Last week Google unveiled the latest Pixel series, which includes Pixel 5. Unlike any typical Pixel device that Google has launched in the past this time Google has taken a completely different approach by moving away from offering flagship-grade to mid-range System on Chip. As a matter of fact, theleaks started coming out three months before the launch suggested Google using a mid-range chipset and a lot of people were disappointed by this approach. So, why did Google choose this path? Let’s discuss the same in this article.
The Software Mantra
As most of you already know, Google is a software company. With most of the Google products including the Pixel Lineup, its Apps, Android, and the search engine itself, Google is known for creating amazing software for masses and this is where things start getting really cheeky.
Google’s Stock Android/ Vanilla Android in Pixel devices which geeks also love calling “Pixel Experience” is what we believe is one of the important reasons why Google even considered playing with the hardware. Most of the people buy a Pixel phone to experience the bloat-free software and while SoC is still important for them it is not for most of the people out there.
The Snapdragon 765G used in the Pixel 5 should suffice and Pixels have this tendency to feel smoother than the competition with the same hardware but with a Software skin with bloat. For instance, let’s take the 8GB RAM + 128GB variant of the OnePlus Nord as an example which also boasts a Snapdragon 765G.
While OnePlus is known for providing an almost stock-ish experience with its OxygenOS, OnePlus’ skin has been accused of poor background apps management which should not be the case with the Pixel 5.
Why no Pixel 5 In India?
Pixel devices are known to arrive at prices that are considered premium in India. Pricing is the main reason why we believe Google does not want to bring the Pixel 5 to India. The previous Pixel devices till the Pixel 3XL did not sell well in India which was also the reason why Google did not bother to bring the Pixel 4 series. The other reason being the Project Soli that was not available in India due to the lack of 60Hz frequency range.
Another contributing factor for Google not launching the phone has something to do with the competition using similar hardware. You see, a lot of Indian consumers just need value for money devices. Let us take an example of the OnePlus Nord again.
Nord starts at Rs 24,999 for the 6/64GB variant and the Pixel 5’s 8/128GB variant starts from $699 which roughly translates to Rs 51,000. Say Google decides to launch the Pixel 5 in India, with all the taxes that have increased due to the pandemic, the price can climb up to Rs 60,000 easily because of which most of the people are going to ignore the phone. In fact, the OnePlus Nord sales might increase due to this move and hence, Google will not be helping itself but others. But Google is bringing Pixel 4a to India and it is priced at Rs 29,999.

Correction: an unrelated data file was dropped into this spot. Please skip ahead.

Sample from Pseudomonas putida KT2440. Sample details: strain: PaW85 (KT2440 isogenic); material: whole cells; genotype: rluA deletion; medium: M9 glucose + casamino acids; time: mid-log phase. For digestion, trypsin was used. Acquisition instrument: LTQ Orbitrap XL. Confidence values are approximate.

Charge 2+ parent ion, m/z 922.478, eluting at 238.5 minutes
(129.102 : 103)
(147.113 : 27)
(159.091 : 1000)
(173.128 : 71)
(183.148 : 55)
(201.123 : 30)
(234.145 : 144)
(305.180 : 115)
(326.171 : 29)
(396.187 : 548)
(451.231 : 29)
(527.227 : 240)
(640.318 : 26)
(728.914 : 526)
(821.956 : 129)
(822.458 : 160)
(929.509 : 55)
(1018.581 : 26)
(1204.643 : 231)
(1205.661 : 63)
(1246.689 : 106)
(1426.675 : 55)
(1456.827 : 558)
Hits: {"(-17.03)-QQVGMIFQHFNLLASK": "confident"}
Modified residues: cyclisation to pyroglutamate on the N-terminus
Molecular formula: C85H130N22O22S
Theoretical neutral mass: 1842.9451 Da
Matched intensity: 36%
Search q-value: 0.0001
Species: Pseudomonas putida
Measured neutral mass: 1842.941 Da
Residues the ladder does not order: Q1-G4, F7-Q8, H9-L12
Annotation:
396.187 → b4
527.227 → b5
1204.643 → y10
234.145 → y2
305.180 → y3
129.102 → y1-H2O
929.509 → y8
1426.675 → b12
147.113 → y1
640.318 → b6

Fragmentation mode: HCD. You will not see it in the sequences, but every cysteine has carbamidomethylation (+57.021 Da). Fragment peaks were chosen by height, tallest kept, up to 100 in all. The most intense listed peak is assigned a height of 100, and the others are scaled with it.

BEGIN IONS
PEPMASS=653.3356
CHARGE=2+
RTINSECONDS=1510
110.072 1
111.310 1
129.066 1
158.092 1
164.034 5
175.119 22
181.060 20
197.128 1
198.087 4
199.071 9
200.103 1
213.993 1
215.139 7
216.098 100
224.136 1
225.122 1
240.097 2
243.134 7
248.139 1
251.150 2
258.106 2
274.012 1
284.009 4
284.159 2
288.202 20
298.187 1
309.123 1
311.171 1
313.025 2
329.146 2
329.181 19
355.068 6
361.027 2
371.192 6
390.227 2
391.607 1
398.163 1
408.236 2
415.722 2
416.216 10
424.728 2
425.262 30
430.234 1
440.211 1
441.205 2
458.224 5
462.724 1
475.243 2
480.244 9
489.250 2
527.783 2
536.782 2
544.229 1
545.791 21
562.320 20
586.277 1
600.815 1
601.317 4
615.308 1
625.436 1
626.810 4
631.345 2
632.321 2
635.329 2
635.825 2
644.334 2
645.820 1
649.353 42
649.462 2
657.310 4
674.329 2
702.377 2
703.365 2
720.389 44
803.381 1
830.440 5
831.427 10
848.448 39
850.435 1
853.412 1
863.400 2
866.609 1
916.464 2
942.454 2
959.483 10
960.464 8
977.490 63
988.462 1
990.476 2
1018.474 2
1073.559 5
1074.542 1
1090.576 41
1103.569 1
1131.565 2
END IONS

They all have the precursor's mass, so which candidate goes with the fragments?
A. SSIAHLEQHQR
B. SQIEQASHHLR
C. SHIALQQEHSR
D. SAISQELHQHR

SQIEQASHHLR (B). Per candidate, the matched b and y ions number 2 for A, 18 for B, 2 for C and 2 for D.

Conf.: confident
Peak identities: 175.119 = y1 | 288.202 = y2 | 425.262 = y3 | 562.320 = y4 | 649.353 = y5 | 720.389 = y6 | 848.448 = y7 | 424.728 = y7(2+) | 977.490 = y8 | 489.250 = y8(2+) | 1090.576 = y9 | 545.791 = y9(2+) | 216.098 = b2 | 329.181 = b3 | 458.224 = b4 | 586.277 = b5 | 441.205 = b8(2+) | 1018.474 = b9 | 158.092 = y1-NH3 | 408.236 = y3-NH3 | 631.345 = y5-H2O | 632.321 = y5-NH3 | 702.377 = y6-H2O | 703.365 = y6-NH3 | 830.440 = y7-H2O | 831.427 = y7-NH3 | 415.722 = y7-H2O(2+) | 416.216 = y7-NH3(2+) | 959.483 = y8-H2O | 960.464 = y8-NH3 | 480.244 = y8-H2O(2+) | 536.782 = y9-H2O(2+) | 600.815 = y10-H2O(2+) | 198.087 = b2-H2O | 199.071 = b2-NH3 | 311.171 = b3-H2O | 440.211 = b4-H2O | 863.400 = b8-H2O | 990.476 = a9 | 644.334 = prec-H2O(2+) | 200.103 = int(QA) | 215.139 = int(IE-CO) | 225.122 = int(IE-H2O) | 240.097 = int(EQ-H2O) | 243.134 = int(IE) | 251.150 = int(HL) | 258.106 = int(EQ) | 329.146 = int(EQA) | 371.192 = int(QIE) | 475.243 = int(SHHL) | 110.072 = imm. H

Unlike Xiaomi which is estimated to run its business in India at a profit margin of a mere 10%, Google has a profit margin of 19%. It is a premium brand and you just cannot expect their products to be priced dirt cheap.
The X Factor
Aha! 5G! Woah! Incredible download and upload speeds! This is the reaction that we get from the Indian consumers about 5G devices when we talk to them about it and the companies are very clever and have started capitalizing on the same. Reports suggest that 5G will not be commercially available till the end of 2024 as the spectrum auction hasn’t started or announced and we already have devices that support 5G and companies claim they’re making us “Future-ready,” to embrace the 5G goodness.
To shed some light on this, on an average, a typical smartphone user in India switches smartphone once a year or two which means; by the time 5G actually comes out, you would have switched at least one or two phones to keep up with technological advancements other than 5G; hence you will end up wasting your money for the sake of 5G.
Now, we get that phones with 5G will also have better specifications but, at the end of the day, it all boils down to Qualcomm creating SoCs that offer great performance without including the 5G modem to lower down the costs of the package just like how it did for the Snapdragon 855+.
At the end of the day, we are the one’s who’re paying a lot more for the thing we don’t even need. So, we’re stuck in between these walls with nowhere to go but buy phones for gimmicky features.